Further, the investigation into the auto shop worker never focused on the officer and at no time was he under surveillance, although one wiretapped conversation did appear to capture the officer informing the defendant that he was being watched by police.

He was convicted. But at issue upon appeal was an instruction given by the government to the jurors regarding “willful blindness.” This is sometimes referred to as ignorance of the law, and the idea in this case was that while the defendant may never have known specifically what illegal substances the auto repair employee was dealing, he nonetheless conspired to help him in his endeavor. In order to prove this, the government would have to show that there was a high probability the defendant knew a conspiracy involving controlled substances existed and that if he didn’t know the details, it was because he consciously and deliberately avoided learning them.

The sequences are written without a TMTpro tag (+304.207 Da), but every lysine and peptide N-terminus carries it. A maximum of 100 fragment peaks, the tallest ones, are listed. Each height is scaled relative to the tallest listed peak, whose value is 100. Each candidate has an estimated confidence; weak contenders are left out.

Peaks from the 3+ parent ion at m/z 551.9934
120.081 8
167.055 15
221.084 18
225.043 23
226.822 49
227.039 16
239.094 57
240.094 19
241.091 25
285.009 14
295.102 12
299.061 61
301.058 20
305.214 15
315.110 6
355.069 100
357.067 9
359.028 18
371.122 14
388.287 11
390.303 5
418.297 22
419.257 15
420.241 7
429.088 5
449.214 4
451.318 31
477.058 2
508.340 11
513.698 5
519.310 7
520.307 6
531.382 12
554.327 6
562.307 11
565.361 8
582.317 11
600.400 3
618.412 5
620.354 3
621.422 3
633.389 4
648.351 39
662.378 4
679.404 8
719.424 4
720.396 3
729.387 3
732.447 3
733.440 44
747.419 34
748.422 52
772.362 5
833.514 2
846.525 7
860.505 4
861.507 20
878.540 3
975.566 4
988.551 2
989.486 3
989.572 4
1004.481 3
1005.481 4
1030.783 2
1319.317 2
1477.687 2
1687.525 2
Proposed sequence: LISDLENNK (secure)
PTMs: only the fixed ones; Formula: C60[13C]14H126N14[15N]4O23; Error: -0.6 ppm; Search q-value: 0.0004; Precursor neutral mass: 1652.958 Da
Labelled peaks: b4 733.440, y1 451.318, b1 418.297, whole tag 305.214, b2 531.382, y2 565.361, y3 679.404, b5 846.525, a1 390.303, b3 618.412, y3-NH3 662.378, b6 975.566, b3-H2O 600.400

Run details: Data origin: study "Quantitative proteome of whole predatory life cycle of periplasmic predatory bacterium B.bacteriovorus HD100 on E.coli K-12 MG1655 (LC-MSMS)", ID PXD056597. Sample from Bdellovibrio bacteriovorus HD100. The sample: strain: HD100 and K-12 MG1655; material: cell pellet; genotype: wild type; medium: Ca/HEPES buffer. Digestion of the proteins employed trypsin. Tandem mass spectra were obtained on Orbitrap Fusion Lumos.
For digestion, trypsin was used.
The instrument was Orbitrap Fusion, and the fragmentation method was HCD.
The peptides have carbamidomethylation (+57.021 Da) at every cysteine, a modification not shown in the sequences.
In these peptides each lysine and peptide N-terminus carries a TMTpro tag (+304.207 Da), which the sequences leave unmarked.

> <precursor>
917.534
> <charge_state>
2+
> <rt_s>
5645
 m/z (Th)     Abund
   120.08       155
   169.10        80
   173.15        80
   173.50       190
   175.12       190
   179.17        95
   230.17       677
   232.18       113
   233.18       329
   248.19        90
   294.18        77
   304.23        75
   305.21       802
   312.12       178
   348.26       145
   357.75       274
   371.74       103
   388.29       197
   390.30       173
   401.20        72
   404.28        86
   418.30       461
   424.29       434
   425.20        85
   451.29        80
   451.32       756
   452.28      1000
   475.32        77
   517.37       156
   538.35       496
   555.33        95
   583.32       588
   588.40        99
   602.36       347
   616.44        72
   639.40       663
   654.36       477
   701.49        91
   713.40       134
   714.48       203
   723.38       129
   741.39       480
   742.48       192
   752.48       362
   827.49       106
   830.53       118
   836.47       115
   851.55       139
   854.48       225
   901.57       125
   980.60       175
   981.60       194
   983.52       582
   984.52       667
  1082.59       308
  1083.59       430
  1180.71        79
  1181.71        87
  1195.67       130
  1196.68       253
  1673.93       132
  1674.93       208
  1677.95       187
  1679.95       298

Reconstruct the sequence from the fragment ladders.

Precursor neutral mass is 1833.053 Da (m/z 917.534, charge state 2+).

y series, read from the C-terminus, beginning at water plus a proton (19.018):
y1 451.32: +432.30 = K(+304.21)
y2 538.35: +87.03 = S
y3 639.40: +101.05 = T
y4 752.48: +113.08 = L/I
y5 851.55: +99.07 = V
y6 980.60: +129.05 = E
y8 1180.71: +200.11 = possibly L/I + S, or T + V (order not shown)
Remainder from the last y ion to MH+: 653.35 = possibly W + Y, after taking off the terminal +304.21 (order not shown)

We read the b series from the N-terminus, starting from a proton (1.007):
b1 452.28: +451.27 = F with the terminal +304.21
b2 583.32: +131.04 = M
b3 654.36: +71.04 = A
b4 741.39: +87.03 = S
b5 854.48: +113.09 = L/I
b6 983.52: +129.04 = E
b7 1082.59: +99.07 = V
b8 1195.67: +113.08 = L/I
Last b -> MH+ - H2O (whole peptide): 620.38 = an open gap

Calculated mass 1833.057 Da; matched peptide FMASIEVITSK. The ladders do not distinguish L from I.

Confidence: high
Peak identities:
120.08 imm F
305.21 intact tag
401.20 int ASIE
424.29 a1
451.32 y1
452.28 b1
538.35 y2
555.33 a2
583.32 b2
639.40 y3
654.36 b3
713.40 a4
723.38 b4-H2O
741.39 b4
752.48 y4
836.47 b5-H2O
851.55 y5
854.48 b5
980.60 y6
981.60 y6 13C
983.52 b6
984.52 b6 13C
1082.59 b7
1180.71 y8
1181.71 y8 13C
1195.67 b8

However, the appellate court determined that prosecutors failed to prove beyond a reasonable doubt that a conspiracy existed, that the defendant knew about it and that he voluntarily participated in said conspiracy.

His case was remanded back to the lower court for a finding of acquittal.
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The grainy, black-and-white surveillance video captured by a camera at a Fort Lauderdale condo complex appears to show two motorcycles being brazenly stolen from the parking lot – a crime police say is becoming increasingly common. motorbike.jpg